Sydney Morning Herald: CSIRO's deep cuts to its science programs have come under fresh criticism with the head of a global network of monitoring stations warning Australia will lose key researchers that will dent the country's ability to manage future climate change.
Almost all the staff at CSIRO's Yarralumla, ACT site researching how vegetation is responding to rising temperatures and shifting rainfall patterns – information that feeds into the world's main climate models – have been told their jobs are "surplus to...
Climate News Network: A world that faces the loss of the Statue of Liberty, where the ancient Italian city of Venice has been overwhelmed by flooding and a Ugandan forest that shelters mountain gorillas is at risk is all too real a possibility, says a new report.
Its authors say 31 natural and cultural world heritage sites in 29 countries have been identified as affected by climate change. The impacts include rising temperatures, higher sea levels, more extreme weather, and fiercer droughts.
The report by the UN...
Huffington Post: Last year’s Paris Climate Agreement at COP21 marked a paradigm shift in the international response to climate change. Skeptics argue the targets aren’t ambitious enough, but few can deny that COP21, thanks in part to Europe’s leadership, achieved the first multilateral climate agreement since the Kyoto Protocol. In April 2016, with Earth Day as a backdrop, 175 parties accounting for 94% of global emissions reconvened to sign the Paris Climate Agreement. But only 15 countries—mainly small island...
Climate Central: The most precious places on the planet are under siege by climate change. From Venice being slowly consumed by the sea to rising temperatures stressing out Uganda's famous gorillas, history and the natural world are facing a threat unlike anything they've ever experienced before.
On the eve of Memorial Day and the unofficial start to summer tourism season, the Union of Concerned Scientists (UCS) and the United Nations have put out a report chronicling the risks climate change poses to cultural...
Grist: He`s baaaack!
Just a few weeks after Ted Cruz tucked his three-pronged tail between his legs and headed back to D.C., the Texas senator and one-time presidential hopeful has gone right back to advocating for his real constituents in Congress: Big Oil.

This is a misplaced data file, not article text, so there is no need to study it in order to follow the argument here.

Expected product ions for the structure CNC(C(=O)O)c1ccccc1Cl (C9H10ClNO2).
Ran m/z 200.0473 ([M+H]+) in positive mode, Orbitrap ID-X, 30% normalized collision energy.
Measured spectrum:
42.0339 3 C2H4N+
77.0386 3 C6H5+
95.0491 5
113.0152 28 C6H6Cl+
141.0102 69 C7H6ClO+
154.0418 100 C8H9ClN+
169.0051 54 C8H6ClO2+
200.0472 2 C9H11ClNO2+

The Guardian reports that Cruz, along with four other senators, has demanded that the Department of Justice cease any investigation into whether oil companies lied to the public about climate change. Exxon, which wasn`t specifically mentioned...
Christian Science Monitor: In an address on energy Thursday, Donald Trump laid out a new breed of climate skepticism taking hold among conservatives.
He pledged to deregulate the American fossil-fuel industry, he decried the cost of renewable energy, and he promised American energy independence to an enthusiastic crowd of oil executives. But he steered clear of climate change entirely.
It is not that Republicans have changed their position on climate change. Some 56 percent of Republicans in the 114th Congress denied...
Climate Home: The Paris Agreement on climate change was hailed as the moment when 195 countries set aside their differences to tackle a common challenge.
Five months on, was it all too good to be true? The outlook is mixed, say envoys and analysts who followed the last two weeks of UN climate talks in Bonn.
On the surface, the atmosphere was positive. “We are moving beyond previous disagreements from the past few years,” said Elina Bardram, the EU’s chief negotiator.
“We’ve had a positive tone over the...
ThinkProgress: By now, it`s fairly well-established that climate change is going to be a major challenge for food production.
Rising temperatures are set to severely damage crop yields, lessen the nutritional value of important crops, and make large portions of the planet inhospitable to crop production. And some studies argue that it won`t be easy to innovate our way out of these problems, with data suggesting that developed countries have a more difficult time maintaining yields during droughts and heat waves...
BBC: Republican presidential nominee Donald Trump has said he would "cancel" the Paris climate deal in his first major speech on energy policy.